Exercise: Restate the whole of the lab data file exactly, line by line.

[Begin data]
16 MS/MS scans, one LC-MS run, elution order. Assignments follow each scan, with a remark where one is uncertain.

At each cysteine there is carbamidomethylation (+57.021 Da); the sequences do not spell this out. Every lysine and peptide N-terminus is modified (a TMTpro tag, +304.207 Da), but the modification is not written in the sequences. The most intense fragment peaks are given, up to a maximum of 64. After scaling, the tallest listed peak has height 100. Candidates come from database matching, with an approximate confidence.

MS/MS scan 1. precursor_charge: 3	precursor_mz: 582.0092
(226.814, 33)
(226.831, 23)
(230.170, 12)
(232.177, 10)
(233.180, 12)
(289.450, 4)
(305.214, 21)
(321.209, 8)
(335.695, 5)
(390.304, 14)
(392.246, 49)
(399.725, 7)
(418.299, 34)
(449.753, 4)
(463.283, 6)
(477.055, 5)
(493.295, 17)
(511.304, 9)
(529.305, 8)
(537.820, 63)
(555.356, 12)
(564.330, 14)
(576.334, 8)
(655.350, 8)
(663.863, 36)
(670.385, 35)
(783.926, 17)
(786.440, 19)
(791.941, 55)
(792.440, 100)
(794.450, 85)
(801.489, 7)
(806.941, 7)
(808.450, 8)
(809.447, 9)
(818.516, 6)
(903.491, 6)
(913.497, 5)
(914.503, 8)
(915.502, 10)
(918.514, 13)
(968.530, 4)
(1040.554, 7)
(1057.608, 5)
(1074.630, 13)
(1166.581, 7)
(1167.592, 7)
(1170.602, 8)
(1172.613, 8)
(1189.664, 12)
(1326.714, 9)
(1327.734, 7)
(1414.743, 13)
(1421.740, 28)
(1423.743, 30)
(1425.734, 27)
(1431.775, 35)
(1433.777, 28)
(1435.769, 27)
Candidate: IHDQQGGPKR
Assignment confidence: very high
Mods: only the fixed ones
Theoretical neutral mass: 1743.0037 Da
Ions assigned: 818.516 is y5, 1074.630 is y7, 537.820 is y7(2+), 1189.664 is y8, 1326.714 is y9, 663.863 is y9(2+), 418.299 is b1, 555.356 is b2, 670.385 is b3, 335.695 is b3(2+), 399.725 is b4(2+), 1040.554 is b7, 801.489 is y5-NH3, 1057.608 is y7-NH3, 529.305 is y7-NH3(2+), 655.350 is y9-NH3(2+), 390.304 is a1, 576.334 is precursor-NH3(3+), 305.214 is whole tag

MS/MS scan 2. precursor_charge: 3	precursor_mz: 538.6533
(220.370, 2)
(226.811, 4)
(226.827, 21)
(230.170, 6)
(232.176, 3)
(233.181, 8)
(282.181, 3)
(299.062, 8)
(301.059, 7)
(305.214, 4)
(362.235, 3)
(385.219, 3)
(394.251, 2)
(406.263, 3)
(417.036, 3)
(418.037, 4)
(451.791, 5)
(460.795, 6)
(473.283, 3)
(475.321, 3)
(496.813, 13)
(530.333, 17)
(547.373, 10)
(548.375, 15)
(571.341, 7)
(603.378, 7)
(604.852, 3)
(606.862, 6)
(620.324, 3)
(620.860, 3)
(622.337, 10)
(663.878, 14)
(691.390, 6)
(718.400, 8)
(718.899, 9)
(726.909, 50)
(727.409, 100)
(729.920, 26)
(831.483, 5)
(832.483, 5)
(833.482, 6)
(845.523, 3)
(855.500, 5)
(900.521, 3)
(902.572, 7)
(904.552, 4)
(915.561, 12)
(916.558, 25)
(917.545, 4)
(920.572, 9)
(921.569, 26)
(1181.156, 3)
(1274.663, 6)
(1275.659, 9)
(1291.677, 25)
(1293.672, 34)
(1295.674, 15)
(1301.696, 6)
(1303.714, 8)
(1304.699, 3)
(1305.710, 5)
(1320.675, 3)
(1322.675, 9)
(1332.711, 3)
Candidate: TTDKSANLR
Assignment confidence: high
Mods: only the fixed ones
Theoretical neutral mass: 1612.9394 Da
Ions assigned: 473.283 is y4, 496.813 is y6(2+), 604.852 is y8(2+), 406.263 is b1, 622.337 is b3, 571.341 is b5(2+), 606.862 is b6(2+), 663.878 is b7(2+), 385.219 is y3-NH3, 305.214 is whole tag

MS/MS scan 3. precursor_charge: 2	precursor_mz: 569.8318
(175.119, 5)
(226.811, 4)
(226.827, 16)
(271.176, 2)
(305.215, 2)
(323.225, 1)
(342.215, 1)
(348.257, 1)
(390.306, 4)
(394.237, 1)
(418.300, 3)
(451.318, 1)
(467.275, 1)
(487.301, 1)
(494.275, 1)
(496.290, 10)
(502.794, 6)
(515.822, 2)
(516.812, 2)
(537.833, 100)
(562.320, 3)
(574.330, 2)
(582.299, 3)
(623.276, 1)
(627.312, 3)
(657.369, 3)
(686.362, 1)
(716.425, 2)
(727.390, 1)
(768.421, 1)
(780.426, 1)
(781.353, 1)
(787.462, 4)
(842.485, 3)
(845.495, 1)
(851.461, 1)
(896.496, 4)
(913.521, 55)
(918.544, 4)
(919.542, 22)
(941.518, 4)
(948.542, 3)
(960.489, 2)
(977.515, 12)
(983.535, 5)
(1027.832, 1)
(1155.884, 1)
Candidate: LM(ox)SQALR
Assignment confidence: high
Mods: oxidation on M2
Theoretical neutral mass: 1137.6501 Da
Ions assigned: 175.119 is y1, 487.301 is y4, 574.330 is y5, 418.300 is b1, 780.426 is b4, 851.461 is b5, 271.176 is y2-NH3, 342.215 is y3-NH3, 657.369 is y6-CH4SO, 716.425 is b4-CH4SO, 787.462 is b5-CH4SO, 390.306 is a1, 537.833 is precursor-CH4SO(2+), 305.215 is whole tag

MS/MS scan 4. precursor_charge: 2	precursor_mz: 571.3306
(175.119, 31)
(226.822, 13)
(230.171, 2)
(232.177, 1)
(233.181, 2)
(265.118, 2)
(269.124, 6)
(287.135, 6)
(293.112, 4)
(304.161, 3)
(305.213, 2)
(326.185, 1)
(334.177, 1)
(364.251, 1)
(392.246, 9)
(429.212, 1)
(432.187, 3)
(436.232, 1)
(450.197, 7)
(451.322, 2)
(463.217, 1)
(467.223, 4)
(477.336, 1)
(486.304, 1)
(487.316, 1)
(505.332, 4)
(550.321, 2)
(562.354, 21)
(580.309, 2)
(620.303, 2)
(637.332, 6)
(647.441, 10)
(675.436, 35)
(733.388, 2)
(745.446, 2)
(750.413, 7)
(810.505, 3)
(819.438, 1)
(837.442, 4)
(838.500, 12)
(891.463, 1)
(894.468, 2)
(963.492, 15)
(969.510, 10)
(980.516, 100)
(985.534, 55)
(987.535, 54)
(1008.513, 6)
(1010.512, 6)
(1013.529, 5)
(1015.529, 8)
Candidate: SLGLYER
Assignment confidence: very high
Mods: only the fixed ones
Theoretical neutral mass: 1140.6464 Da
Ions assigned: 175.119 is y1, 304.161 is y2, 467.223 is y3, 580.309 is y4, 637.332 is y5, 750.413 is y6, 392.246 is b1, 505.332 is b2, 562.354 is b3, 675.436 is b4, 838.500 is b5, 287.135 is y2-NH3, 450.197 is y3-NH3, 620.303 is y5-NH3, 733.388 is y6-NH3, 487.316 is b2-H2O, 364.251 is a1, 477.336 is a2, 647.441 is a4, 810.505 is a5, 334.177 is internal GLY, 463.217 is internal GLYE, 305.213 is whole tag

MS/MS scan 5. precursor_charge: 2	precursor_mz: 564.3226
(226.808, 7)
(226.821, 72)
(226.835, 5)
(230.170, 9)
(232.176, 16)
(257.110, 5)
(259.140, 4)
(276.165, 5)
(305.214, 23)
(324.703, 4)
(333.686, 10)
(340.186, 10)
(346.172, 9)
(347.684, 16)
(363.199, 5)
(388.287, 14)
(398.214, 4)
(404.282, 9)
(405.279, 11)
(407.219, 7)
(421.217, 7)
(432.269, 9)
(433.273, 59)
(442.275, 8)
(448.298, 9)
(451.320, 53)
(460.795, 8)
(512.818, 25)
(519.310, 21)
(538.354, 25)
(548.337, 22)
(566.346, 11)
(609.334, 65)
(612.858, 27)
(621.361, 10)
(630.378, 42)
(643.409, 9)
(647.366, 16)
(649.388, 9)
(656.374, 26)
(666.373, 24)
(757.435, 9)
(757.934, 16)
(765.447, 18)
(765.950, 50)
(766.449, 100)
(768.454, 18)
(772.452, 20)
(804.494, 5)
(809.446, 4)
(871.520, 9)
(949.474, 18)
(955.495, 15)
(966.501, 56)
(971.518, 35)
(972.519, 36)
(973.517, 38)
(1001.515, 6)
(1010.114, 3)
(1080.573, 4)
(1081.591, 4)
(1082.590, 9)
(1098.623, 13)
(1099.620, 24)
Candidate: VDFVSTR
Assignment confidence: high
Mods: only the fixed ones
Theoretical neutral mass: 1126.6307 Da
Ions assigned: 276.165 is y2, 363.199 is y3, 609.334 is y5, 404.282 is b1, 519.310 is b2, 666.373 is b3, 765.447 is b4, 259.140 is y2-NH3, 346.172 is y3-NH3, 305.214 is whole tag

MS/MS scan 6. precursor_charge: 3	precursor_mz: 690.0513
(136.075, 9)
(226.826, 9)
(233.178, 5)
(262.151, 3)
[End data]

16 MS/MS scans, one LC-MS run, elution order. Assignments follow each scan, with a remark where one is uncertain.

At each cysteine there is carbamidomethylation (+57.021 Da); the sequences do not spell this out. Every lysine and peptide N-terminus is modified (a TMTpro tag, +304.207 Da), but the modification is not written in the sequences. The most intense fragment peaks are given, up to a maximum of 64. After scaling, the tallest listed peak has height 100. Candidates come from database matching, with an approximate confidence.

MS/MS scan 1. precursor_charge: 3	precursor_mz: 582.0092
(226.814, 33)
(226.831, 23)
(230.170, 12)
(232.177, 10)
(233.180, 12)
(289.450, 4)
(305.214, 21)
(321.209, 8)
(335.695, 5)
(390.304, 14)
(392.246, 49)
(399.725, 7)
(418.299, 34)
(449.753, 4)
(463.283, 6)
(477.055, 5)
(493.295, 17)
(511.304, 9)
(529.305, 8)
(537.820, 63)
(555.356, 12)
(564.330, 14)
(576.334, 8)
(655.350, 8)
(663.863, 36)
(670.385, 35)
(783.926, 17)
(786.440, 19)
(791.941, 55)
(792.440, 100)
(794.450, 85)
(801.489, 7)
(806.941, 7)
(808.450, 8)
(809.447, 9)
(818.516, 6)
(903.491, 6)
(913.497, 5)
(914.503, 8)
(915.502, 10)
(918.514, 13)
(968.530, 4)
(1040.554, 7)
(1057.608, 5)
(1074.630, 13)
(1166.581, 7)
(1167.592, 7)
(1170.602, 8)
(1172.613, 8)
(1189.664, 12)
(1326.714, 9)
(1327.734, 7)
(1414.743, 13)
(1421.740, 28)
(1423.743, 30)
(1425.734, 27)
(1431.775, 35)
(1433.777, 28)
(1435.769, 27)
Candidate: IHDQQGGPKR
Assignment confidence: very high
Mods: only the fixed ones
Theoretical neutral mass: 1743.0037 Da
Ions assigned: 818.516 is y5, 1074.630 is y7, 537.820 is y7(2+), 1189.664 is y8, 1326.714 is y9, 663.863 is y9(2+), 418.299 is b1, 555.356 is b2, 670.385 is b3, 335.695 is b3(2+), 399.725 is b4(2+), 1040.554 is b7, 801.489 is y5-NH3, 1057.608 is y7-NH3, 529.305 is y7-NH3(2+), 655.350 is y9-NH3(2+), 390.304 is a1, 576.334 is precursor-NH3(3+), 305.214 is whole tag

MS/MS scan 2. precursor_charge: 3	precursor_mz: 538.6533
(220.370, 2)
(226.811, 4)
(226.827, 21)
(230.170, 6)
(232.176, 3)
(233.181, 8)
(282.181, 3)
(299.062, 8)
(301.059, 7)
(305.214, 4)
(362.235, 3)
(385.219, 3)
(394.251, 2)
(406.263, 3)
(417.036, 3)
(418.037, 4)
(451.791, 5)
(460.795, 6)
(473.283, 3)
(475.321, 3)
(496.813, 13)
(530.333, 17)
(547.373, 10)
(548.375, 15)
(571.341, 7)
(603.378, 7)
(604.852, 3)
(606.862, 6)
(620.324, 3)
(620.860, 3)
(622.337, 10)
(663.878, 14)
(691.390, 6)
(718.400, 8)
(718.899, 9)
(726.909, 50)
(727.409, 100)
(729.920, 26)
(831.483, 5)
(832.483, 5)
(833.482, 6)
(845.523, 3)
(855.500, 5)
(900.521, 3)
(902.572, 7)
(904.552, 4)
(915.561, 12)
(916.558, 25)
(917.545, 4)
(920.572, 9)
(921.569, 26)
(1181.156, 3)
(1274.663, 6)
(1275.659, 9)
(1291.677, 25)
(1293.672, 34)
(1295.674, 15)
(1301.696, 6)
(1303.714, 8)
(1304.699, 3)
(1305.710, 5)
(1320.675, 3)
(1322.675, 9)
(1332.711, 3)
Candidate: TTDKSANLR
Assignment confidence: high
Mods: only the fixed ones
Theoretical neutral mass: 1612.9394 Da
Ions assigned: 473.283 is y4, 496.813 is y6(2+), 604.852 is y8(2+), 406.263 is b1, 622.337 is b3, 571.341 is b5(2+), 606.862 is b6(2+), 663.878 is b7(2+), 385.219 is y3-NH3, 305.214 is whole tag

MS/MS scan 3. precursor_charge: 2	precursor_mz: 569.8318
(175.119, 5)
(226.811, 4)
(226.827, 16)
(271.176, 2)
(305.215, 2)
(323.225, 1)
(342.215, 1)
(348.257, 1)
(390.306, 4)
(394.237, 1)
(418.300, 3)
(451.318, 1)
(467.275, 1)
(487.301, 1)
(494.275, 1)
(496.290, 10)
(502.794, 6)
(515.822, 2)
(516.812, 2)
(537.833, 100)
(562.320, 3)
(574.330, 2)
(582.299, 3)
(623.276, 1)
(627.312, 3)
(657.369, 3)
(686.362, 1)
(716.425, 2)
(727.390, 1)
(768.421, 1)
(780.426, 1)
(781.353, 1)
(787.462, 4)
(842.485, 3)
(845.495, 1)
(851.461, 1)
(896.496, 4)
(913.521, 55)
(918.544, 4)
(919.542, 22)
(941.518, 4)
(948.542, 3)
(960.489, 2)
(977.515, 12)
(983.535, 5)
(1027.832, 1)
(1155.884, 1)
Candidate: LM(ox)SQALR
Assignment confidence: high
Mods: oxidation on M2
Theoretical neutral mass: 1137.6501 Da
Ions assigned: 175.119 is y1, 487.301 is y4, 574.330 is y5, 418.300 is b1, 780.426 is b4, 851.461 is b5, 271.176 is y2-NH3, 342.215 is y3-NH3, 657.369 is y6-CH4SO, 716.425 is b4-CH4SO, 787.462 is b5-CH4SO, 390.306 is a1, 537.833 is precursor-CH4SO(2+), 305.215 is whole tag

MS/MS scan 4. precursor_charge: 2	precursor_mz: 571.3306
(175.119, 31)
(226.822, 13)
(230.171, 2)
(232.177, 1)
(233.181, 2)
(265.118, 2)
(269.124, 6)
(287.135, 6)
(293.112, 4)
(304.161, 3)
(305.213, 2)
(326.185, 1)
(334.177, 1)
(364.251, 1)
(392.246, 9)
(429.212, 1)
(432.187, 3)
(436.232, 1)
(450.197, 7)
(451.322, 2)
(463.217, 1)
(467.223, 4)
(477.336, 1)
(486.304, 1)
(487.316, 1)
(505.332, 4)
(550.321, 2)
(562.354, 21)
(580.309, 2)
(620.303, 2)
(637.332, 6)
(647.441, 10)
(675.436, 35)
(733.388, 2)
(745.446, 2)
(750.413, 7)
(810.505, 3)
(819.438, 1)
(837.442, 4)
(838.500, 12)
(891.463, 1)
(894.468, 2)
(963.492, 15)
(969.510, 10)
(980.516, 100)
(985.534, 55)
(987.535, 54)
(1008.513, 6)
(1010.512, 6)
(1013.529, 5)
(1015.529, 8)
Candidate: SLGLYER
Assignment confidence: very high
Mods: only the fixed ones
Theoretical neutral mass: 1140.6464 Da
Ions assigned: 175.119 is y1, 304.161 is y2, 467.223 is y3, 580.309 is y4, 637.332 is y5, 750.413 is y6, 392.246 is b1, 505.332 is b2, 562.354 is b3, 675.436 is b4, 838.500 is b5, 287.135 is y2-NH3, 450.197 is y3-NH3, 620.303 is y5-NH3, 733.388 is y6-NH3, 487.316 is b2-H2O, 364.251 is a1, 477.336 is a2, 647.441 is a4, 810.505 is a5, 334.177 is internal GLY, 463.217 is internal GLYE, 305.213 is whole tag

MS/MS scan 5. precursor_charge: 2	precursor_mz: 564.3226
(226.808, 7)
(226.821, 72)
(226.835, 5)
(230.170, 9)
(232.176, 16)
(257.110, 5)
(259.140, 4)
(276.165, 5)
(305.214, 23)
(324.703, 4)
(333.686, 10)
(340.186, 10)
(346.172, 9)
(347.684, 16)
(363.199, 5)
(388.287, 14)
(398.214, 4)
(404.282, 9)
(405.279, 11)
(407.219, 7)
(421.217, 7)
(432.269, 9)
(433.273, 59)
(442.275, 8)
(448.298, 9)
(451.320, 53)
(460.795, 8)
(512.818, 25)
(519.310, 21)
(538.354, 25)
(548.337, 22)
(566.346, 11)
(609.334, 65)
(612.858, 27)
(621.361, 10)
(630.378, 42)
(643.409, 9)
(647.366, 16)
(649.388, 9)
(656.374, 26)
(666.373, 24)
(757.435, 9)
(757.934, 16)
(765.447, 18)
(765.950, 50)
(766.449, 100)
(768.454, 18)
(772.452, 20)
(804.494, 5)
(809.446, 4)
(871.520, 9)
(949.474, 18)
(955.495, 15)
(966.501, 56)
(971.518, 35)
(972.519, 36)
(973.517, 38)
(1001.515, 6)
(1010.114, 3)
(1080.573, 4)
(1081.591, 4)
(1082.590, 9)
(1098.623, 13)
(1099.620, 24)
Candidate: VDFVSTR
Assignment confidence: high
Mods: only the fixed ones
Theoretical neutral mass: 1126.6307 Da
Ions assigned: 276.165 is y2, 363.199 is y3, 609.334 is y5, 404.282 is b1, 519.310 is b2, 666.373 is b3, 765.447 is b4, 259.140 is y2-NH3, 346.172 is y3-NH3, 305.214 is whole tag

MS/MS scan 6. precursor_charge: 3	precursor_mz: 690.0513
(136.075, 9)
(226.826, 9)
(233.178, 5)
(262.151, 3)